your views certain, cannot comprehend me; though you showed me last night a penetration which did not flow from sympathy. But this I may say—though the glad light of hope and ambitious confidence, which has vitalized my mind, should be extinguished forever, I will not in life act a mean, ungenerous, or useless part. Therefore, let not a slight thing lessen your respect for me. If you feel as much pain as I do, when obliged to diminish my respect for any person, you will be glad of this assurance. I hope you will not think this note in the style of a French novel.
Power of circumstances.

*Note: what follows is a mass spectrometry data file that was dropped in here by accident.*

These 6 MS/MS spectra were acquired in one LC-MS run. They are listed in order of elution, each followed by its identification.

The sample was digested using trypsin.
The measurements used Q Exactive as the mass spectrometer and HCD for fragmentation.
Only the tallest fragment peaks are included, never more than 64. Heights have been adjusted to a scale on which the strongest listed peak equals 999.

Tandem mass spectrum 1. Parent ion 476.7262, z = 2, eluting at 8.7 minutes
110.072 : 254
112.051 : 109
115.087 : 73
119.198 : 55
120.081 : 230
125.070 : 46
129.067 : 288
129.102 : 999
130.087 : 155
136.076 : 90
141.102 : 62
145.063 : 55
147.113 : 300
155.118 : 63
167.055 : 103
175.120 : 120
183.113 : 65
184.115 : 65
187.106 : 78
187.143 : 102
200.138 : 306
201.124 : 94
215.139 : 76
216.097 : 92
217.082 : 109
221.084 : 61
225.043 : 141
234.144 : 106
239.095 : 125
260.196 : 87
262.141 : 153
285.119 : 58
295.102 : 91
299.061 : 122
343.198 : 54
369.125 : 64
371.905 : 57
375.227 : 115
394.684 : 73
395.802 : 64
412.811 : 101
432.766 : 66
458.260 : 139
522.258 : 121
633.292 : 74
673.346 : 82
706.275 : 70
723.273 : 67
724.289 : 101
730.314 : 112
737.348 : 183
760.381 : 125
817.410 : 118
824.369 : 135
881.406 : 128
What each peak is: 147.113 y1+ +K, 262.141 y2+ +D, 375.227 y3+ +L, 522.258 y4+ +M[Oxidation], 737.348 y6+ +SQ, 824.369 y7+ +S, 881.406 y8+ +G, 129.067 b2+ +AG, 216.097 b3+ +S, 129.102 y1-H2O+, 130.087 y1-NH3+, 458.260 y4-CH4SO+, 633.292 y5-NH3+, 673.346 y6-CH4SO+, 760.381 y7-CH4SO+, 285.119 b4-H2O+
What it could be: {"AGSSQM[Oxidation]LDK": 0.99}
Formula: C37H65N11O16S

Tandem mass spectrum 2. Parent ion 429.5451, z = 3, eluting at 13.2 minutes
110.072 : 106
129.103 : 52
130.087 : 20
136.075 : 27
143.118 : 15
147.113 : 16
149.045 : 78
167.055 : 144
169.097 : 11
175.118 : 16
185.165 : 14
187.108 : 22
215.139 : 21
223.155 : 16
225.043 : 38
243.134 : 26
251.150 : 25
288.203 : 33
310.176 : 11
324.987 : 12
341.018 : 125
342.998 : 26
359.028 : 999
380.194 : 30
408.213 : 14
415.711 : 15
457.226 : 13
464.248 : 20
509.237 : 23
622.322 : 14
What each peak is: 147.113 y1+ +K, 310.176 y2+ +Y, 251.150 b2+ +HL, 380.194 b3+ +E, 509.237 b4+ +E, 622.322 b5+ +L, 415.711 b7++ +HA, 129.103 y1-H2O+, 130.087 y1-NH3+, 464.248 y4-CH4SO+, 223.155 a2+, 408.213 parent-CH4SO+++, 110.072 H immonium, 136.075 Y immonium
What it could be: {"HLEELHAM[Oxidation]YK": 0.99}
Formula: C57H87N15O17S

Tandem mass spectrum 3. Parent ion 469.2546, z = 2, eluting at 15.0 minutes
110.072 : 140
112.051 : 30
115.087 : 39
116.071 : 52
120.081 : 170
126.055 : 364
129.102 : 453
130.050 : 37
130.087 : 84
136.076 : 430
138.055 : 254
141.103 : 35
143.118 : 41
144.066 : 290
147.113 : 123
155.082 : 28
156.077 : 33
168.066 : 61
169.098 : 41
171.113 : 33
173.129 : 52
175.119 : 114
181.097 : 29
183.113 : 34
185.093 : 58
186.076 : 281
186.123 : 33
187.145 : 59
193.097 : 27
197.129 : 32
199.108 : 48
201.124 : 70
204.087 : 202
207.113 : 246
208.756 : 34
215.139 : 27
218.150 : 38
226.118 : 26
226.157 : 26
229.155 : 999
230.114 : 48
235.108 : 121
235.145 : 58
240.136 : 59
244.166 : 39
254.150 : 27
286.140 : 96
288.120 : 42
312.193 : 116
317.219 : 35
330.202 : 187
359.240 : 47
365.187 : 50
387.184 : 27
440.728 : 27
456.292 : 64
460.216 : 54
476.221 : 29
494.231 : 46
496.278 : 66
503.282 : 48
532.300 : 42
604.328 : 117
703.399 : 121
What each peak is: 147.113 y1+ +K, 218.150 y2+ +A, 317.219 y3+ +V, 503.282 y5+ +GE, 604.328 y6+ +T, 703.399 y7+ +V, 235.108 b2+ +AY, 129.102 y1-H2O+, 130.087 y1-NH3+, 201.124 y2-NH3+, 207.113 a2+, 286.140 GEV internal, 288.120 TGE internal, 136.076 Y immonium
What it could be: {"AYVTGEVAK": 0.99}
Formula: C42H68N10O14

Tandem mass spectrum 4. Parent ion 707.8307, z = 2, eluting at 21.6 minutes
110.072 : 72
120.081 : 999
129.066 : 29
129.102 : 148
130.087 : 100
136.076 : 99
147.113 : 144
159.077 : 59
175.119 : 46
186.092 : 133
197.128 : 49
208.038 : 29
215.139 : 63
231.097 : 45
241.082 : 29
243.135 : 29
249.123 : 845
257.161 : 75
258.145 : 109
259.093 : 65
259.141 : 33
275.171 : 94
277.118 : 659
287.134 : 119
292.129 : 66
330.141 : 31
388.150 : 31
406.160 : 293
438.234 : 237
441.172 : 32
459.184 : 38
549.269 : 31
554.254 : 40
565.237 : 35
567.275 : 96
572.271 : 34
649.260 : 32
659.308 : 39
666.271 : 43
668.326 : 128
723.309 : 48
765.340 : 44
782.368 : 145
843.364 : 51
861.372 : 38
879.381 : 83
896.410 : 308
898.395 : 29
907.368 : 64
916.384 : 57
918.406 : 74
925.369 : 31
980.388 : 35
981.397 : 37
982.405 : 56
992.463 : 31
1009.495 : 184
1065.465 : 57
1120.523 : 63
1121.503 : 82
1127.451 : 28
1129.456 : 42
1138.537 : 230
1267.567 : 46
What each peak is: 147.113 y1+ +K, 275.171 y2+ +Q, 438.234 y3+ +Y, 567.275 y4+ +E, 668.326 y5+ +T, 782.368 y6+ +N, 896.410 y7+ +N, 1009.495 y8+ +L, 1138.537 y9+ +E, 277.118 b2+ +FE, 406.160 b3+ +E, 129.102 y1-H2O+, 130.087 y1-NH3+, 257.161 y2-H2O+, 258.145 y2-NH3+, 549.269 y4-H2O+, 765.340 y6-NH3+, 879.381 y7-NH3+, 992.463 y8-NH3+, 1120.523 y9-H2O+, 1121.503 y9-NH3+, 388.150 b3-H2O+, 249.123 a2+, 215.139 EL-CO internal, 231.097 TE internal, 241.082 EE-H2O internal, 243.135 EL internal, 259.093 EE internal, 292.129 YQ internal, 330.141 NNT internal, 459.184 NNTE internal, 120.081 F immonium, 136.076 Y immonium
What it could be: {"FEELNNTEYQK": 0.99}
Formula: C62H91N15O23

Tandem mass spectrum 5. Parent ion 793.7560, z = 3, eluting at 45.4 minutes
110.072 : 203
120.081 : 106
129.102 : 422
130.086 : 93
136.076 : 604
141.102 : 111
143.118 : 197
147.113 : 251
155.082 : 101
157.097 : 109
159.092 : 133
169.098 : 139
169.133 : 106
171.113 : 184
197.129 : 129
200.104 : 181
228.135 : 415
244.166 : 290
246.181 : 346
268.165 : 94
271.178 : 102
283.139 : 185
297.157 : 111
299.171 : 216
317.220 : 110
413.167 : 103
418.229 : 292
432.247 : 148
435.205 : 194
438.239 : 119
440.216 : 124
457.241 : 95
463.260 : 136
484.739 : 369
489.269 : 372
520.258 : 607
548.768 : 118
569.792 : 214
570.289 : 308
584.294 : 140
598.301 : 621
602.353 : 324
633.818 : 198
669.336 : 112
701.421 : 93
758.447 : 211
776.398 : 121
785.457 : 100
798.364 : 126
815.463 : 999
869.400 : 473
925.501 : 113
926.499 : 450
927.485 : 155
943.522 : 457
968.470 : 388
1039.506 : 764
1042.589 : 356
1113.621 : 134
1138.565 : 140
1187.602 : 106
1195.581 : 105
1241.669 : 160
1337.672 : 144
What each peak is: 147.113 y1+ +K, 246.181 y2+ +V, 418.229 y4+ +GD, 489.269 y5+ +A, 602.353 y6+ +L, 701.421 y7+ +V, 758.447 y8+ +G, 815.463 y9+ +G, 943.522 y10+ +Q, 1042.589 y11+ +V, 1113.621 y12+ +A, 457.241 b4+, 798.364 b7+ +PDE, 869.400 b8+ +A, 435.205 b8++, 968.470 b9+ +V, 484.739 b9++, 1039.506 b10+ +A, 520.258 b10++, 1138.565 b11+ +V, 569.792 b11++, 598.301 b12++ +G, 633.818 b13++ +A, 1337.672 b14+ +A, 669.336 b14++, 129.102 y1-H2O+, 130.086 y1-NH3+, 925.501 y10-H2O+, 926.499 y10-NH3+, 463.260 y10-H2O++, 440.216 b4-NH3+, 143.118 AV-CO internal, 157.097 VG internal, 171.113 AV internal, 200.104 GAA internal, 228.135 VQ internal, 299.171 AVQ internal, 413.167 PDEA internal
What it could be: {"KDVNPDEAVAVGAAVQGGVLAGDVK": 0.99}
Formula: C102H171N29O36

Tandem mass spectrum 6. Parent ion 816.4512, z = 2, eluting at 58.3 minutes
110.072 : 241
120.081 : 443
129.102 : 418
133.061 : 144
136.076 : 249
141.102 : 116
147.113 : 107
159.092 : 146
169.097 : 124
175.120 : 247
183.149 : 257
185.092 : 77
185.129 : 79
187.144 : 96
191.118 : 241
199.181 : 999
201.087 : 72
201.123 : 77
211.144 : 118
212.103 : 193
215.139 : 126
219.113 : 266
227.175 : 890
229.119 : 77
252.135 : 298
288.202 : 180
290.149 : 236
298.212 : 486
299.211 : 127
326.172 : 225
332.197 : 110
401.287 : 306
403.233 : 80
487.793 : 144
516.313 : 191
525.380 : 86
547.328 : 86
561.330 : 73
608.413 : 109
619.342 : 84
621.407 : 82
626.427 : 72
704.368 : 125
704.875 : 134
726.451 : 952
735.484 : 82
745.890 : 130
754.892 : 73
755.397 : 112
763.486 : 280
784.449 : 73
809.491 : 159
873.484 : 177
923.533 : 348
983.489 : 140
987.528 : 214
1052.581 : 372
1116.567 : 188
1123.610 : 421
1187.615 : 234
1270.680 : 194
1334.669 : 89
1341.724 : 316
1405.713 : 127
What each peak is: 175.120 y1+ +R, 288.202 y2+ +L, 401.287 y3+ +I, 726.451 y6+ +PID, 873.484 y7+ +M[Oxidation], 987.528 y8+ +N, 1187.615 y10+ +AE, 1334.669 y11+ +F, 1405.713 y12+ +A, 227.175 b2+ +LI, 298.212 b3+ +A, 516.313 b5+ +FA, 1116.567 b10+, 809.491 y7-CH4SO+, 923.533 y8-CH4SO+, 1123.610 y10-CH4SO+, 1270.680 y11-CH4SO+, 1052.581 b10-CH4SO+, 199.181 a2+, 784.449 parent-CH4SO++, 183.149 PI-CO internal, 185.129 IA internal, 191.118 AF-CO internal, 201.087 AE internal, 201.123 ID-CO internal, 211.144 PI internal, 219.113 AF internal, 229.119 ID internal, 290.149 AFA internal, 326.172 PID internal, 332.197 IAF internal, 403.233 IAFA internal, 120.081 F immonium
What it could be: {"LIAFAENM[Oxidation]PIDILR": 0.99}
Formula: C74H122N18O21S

Do you remember a conversation we had in the garden, one starlight evening, last summer, about the incalculable power which outward circumstances have over the character? You would not sympathize with the regrets I expressed, that mine had not been formed amid scenes and persons of nobleness and beauty, eager passions and dignified events, instead of those secret trials and petty conflicts which make my transition state so hateful to my memory and my tastes. You then professed the faith which I resigned with such anguish,— the faith which a Schiller could never attain,— a faith in the power of the human will. Yet now, in every letter, you talk to me of the power of circumstances. You tell me how changed you are. Every one of your letters is different from the one preceding, and all so altered from your former self. For are you not leaving all our old ground, and do you not apologize to me for all your letters? Why do you apologize? I think I know you very, very well; considering